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Friday Fiction -- The first paranormal case Abee Normal worked on.

The Casebook of Abee Normal, Paranormal Investigations (Vol. 1)

The Case book of Abee Normal, Paranormal Investigations (Volume 1) came out in April 2018. It's already received rave reviews.

"Dead or alive, everyone loves Abee."

For the next four weeks, I'll share a portion of the first story on Friday. If you get anxious and wish to read the entire chapter, you can do so at Wattpad. The book is available in eBook or paperback at Apple books, Amazon, Barnes and Noble, Kobo, Smashwords, and anywhere you purchase books.

The Case Book of Abee Normal, Paranormal Investigations (Volume 1)

The Case of:

Something goes bump in the night, not otherwise explained

“My name is Abee Talent Normal. I live in the forest just outside of town in that house you thought was haunted,” Abee read.

“Seriously?” Joanna Normal asked. “You want me to tell you how your little advertising webpage sounds?”

Irritated, Abee sighed. Her mother had just asked her to read the “About” section of her new paranormal website.

“You asked me to read it to you,” Abee said.

She’d made an effort not to sound irritated, but her mother’s head jerked in her direction anyway.

“Don’t you use that tone with me,” Joanna said.

Abee knew there was no point in saying anything else. Abee turned away from her mother.

“I just think it’s . . .” Joanna started.

“ . . . dumb that you’re going into this business,” Abee mouthed along with her mother’s oft-repeated words. “You were the Valedictorian at your high school. You have scholarships to every college you applied to. Why do this?”

Abee whipped around to stare at her mother. Joanna had been stricken with Multiple Sclerosis when Abee was ten years old. Her mother had descended into infirmity the way she did everything — rapidly with a large volume of words. They had moved into this ramshackle house to live with Joanna’s grandmother, Ma’am.

Ma’am was supposedly born in this house. She used magic — black, white, and whatever else — to keep Joanna’s disease from progressing. Her mother still sat in a wheelchair. The only muscles that worked well on Joanna were the ones in her jaw, tongue, and voice box.

Abee raised her eyebrows, and Joanna blinked before looking away.

“You could still go to college,” Joanna said under her breath.

“And leave you here?” Abee asked.

“Well . . .” Joanna said.

Joanna picked at her shirt.

“I can’t take my mother, her wheelchair, and box of magic potions to college,” Abee said with a shake of her head. “Plus, I’m good at this.”

“Like your grandmother,” Joanna said.

“Like your grandmother,” Abee said. “My grandmother is still locked up in the looney bin.”

“Such a shame,” Ma’am said with a croak.

Ma’am shuffled past them. Leaning over, she read Abee’s webpage. Ma’am looked up at Abee and pointed.

“You’re missing a couple of commas,” Ma’am said.

“Where?” Abee asked.

Abee leaned in.

“That’s a modifying clause.” Ma’am pointed to the webpage.

“Just outside the town,” Abee said. “Good point.”

Ma’am might be a witch but she was not stupid. In fact, the woman was a genius, but that was another story for another time. Ma’am nodded to Abee and shuffled to the kitchen.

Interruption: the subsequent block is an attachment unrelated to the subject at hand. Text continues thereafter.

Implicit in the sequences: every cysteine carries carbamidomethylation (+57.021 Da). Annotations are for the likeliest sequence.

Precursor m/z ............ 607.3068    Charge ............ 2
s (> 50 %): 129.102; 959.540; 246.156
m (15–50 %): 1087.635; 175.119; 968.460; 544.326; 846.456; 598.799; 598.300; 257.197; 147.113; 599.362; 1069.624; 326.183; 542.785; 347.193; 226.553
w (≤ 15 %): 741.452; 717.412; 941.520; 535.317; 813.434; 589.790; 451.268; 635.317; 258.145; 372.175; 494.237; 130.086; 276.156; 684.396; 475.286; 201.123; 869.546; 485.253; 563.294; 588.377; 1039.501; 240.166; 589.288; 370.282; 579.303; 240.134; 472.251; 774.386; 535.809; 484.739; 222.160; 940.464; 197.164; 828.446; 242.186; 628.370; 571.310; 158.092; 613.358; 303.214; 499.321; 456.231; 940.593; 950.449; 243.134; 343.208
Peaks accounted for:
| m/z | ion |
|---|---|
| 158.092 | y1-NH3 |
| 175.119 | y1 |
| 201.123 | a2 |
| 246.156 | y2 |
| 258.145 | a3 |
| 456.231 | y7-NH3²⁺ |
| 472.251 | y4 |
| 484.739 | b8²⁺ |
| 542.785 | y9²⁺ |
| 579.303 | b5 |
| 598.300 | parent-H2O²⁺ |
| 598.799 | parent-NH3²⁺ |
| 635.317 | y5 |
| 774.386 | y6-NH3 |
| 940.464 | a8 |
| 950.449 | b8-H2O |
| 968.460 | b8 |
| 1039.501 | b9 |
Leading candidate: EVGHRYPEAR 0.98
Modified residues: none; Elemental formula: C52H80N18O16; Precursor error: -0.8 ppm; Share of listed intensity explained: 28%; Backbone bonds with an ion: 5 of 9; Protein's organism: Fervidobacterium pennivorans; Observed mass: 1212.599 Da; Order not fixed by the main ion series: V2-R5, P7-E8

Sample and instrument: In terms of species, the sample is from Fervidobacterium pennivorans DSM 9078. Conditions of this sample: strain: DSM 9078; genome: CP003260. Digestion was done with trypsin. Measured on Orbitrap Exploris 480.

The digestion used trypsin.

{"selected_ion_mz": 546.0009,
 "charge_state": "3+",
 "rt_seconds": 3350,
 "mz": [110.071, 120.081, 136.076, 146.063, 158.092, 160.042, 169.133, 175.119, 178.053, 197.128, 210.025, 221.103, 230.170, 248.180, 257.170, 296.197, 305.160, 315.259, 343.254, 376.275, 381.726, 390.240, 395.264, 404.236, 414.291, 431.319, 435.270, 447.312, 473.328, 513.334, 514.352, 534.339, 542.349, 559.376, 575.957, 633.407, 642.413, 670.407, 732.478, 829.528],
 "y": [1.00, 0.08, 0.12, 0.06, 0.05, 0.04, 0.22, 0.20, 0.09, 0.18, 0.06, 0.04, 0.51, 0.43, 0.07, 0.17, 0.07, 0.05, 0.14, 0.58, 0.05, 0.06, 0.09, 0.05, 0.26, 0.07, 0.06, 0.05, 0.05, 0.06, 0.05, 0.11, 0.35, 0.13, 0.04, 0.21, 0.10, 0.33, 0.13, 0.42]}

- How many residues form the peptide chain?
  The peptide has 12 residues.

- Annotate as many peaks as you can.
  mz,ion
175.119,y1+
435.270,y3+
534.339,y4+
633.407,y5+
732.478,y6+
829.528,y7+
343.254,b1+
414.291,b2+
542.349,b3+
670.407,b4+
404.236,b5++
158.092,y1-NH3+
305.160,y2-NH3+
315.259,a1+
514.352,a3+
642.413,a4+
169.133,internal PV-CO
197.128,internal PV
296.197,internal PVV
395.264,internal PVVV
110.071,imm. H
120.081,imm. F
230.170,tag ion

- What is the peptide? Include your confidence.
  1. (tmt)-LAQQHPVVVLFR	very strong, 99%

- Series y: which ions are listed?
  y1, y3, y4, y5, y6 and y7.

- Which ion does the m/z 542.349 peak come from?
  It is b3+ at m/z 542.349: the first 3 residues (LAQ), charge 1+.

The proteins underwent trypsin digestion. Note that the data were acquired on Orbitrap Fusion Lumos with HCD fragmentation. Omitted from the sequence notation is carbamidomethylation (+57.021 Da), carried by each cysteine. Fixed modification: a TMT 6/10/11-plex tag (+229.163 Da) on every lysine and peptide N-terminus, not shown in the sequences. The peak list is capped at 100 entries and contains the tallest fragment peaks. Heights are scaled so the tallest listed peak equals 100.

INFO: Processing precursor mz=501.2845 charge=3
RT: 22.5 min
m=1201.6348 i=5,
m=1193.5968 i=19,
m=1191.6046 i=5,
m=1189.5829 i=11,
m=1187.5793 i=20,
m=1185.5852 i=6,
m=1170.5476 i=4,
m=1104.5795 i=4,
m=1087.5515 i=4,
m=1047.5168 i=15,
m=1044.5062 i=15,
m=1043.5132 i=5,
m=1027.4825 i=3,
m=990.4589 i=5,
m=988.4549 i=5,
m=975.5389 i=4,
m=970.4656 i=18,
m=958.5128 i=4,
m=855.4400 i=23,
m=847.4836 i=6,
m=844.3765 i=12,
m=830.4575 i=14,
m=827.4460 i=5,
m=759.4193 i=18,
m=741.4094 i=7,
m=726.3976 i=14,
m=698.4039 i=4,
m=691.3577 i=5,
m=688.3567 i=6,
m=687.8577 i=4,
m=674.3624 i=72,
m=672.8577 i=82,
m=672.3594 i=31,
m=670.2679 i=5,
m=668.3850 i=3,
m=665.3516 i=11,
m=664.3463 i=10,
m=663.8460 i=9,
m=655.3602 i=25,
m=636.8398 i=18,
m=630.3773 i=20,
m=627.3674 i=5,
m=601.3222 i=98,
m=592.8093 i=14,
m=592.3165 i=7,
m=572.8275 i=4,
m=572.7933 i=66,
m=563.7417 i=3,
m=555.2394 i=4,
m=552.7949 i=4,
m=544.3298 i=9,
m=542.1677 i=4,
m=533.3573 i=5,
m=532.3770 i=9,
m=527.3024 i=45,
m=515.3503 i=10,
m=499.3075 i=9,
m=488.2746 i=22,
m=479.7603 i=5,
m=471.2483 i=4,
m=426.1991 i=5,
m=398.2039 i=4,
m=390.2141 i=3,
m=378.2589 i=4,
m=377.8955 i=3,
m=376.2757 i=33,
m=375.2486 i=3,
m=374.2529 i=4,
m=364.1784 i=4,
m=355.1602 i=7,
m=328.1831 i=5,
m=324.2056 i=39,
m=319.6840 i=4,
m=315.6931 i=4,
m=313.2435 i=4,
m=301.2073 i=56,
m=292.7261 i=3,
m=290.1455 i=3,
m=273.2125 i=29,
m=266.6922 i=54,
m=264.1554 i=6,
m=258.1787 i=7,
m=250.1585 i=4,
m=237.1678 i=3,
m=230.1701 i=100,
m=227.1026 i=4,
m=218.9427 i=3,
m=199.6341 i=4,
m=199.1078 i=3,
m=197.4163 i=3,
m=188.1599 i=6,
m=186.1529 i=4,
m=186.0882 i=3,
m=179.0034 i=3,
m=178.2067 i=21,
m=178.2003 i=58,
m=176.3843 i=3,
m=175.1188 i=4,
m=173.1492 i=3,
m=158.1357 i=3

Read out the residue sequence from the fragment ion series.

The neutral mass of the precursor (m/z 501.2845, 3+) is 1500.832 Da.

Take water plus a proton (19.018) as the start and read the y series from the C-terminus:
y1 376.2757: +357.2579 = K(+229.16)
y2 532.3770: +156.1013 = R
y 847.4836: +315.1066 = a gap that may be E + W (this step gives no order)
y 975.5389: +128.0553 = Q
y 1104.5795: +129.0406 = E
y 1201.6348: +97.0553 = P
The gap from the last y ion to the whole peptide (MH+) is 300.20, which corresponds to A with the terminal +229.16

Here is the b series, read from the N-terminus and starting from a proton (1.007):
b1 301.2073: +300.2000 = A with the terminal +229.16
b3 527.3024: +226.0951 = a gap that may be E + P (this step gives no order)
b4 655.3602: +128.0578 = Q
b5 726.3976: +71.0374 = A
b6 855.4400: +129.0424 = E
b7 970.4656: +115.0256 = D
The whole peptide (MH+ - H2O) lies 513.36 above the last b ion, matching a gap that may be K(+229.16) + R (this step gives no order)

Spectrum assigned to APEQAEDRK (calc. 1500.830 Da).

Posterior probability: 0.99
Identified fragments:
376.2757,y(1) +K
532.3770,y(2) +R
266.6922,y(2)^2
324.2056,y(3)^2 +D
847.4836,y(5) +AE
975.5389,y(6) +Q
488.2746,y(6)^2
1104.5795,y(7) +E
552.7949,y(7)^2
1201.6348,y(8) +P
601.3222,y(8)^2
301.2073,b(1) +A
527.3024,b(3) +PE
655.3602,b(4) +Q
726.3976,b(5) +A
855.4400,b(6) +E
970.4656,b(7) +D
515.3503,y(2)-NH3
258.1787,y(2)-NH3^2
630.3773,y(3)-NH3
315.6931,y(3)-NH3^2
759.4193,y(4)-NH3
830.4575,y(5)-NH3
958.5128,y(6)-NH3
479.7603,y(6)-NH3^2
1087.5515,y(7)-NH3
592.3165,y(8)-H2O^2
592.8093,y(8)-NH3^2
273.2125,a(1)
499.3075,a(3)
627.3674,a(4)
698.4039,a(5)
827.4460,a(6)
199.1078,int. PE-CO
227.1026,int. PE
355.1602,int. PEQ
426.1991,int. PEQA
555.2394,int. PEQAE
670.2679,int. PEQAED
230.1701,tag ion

“See, Ma’am’s on my side,” Abee said.

Joanne sniffed at Abee and rolled away.

“That’s what I thought,” Abee said to herself.

She put her hands on her bony hips. She was taller than most, thinner than anyone else at school, and as dark as Ma’am. She was also smart and kind. Dead or alive, everyone liked Abee. She nodded to herself.

“I’m a paranormal investigator,” Abee said.

“You act like that’s something special,” Ma’am said, as she walked by a cup of vile-smelling tea. “Our people have been interacting with the not-quite-normal since before we landed in on this continent.”

“Our people” could mean anything from the indigenous who wandered up this way to white Pilgrims from England to Spanish Conquistadors to slaves imported from deepest Africa. Rather than respond, Abee’s eyes followed Ma’am out of the room. Abee turned her attention back to the webpage.

If she could get paying clients, she could pay for her mother to see a real doctor, buy gas for the car so they could visit her grandmother, and possibly buy Ma’am a new dress.

“I don’t need a new dress,” Ma’am said from the other room.

“Yes, you do,” Abee said to herself. “Yes, you do.”

Abee clicked “Save” and turned away from the webpage. She was halfway across the room when she heard a chime indicating that she had an email. Shaking her head, Abee went into the kitchen and poured herself a glass of cool water from the filter in the refrigerator. It had warmed up early this year. Even under the cool dark of the tall trees, the house was warm. She forced herself to drink down the entire glass of water before going to check her email.

Walking back across the room, Abee prepared herself for the worst. Her friends were leaving for college in the next few weeks. They were having good bye parties. They wanted Abee to be there, if only to gloat. Despite what Abee said, she’d always thought that she’d leave with them. She’d imagined leaving this house, her mother, this awful place, and everything else far behind her. She’d go to college and then graduate school. She’d become a doctor or maybe a lawyer. She’d live in the city in a big apartment overlooking the park.

Sighing, she leaned over to look at her email.

She blinked.

The subject said: “Paranormal investigator needed for prize of ten thousand dollars plus expenses.”

Sure that this was a scam, Abee let her fingers linger over the “Delete” button. She raised her index finger to delete the email. The little voice inside her whispered “read the email.” She clicked it open.

Dear Ms. Normal,

Ten years ago, we purchased the historic Glosip mansion . . .

“Why the hell did you do that?” Abee asked aloud. She continued reading.

. . . in order to turn it into an exclusive spa and resort.

“Takes all kinds,” Abee said.

We spent a year removing the silt and mud left over from the Great Flood of 1927. After all that time and all that money, on the first night we spent in the house, we discovered that there was an unexplained phenomenon going on within the structure of the house. At first, we believed it was something mechanical — loose wiring or possibly the pipes. We’ve spent many thousands of dollars on many certified tradesmen looking for answers. They found no such mechanical problems with the house.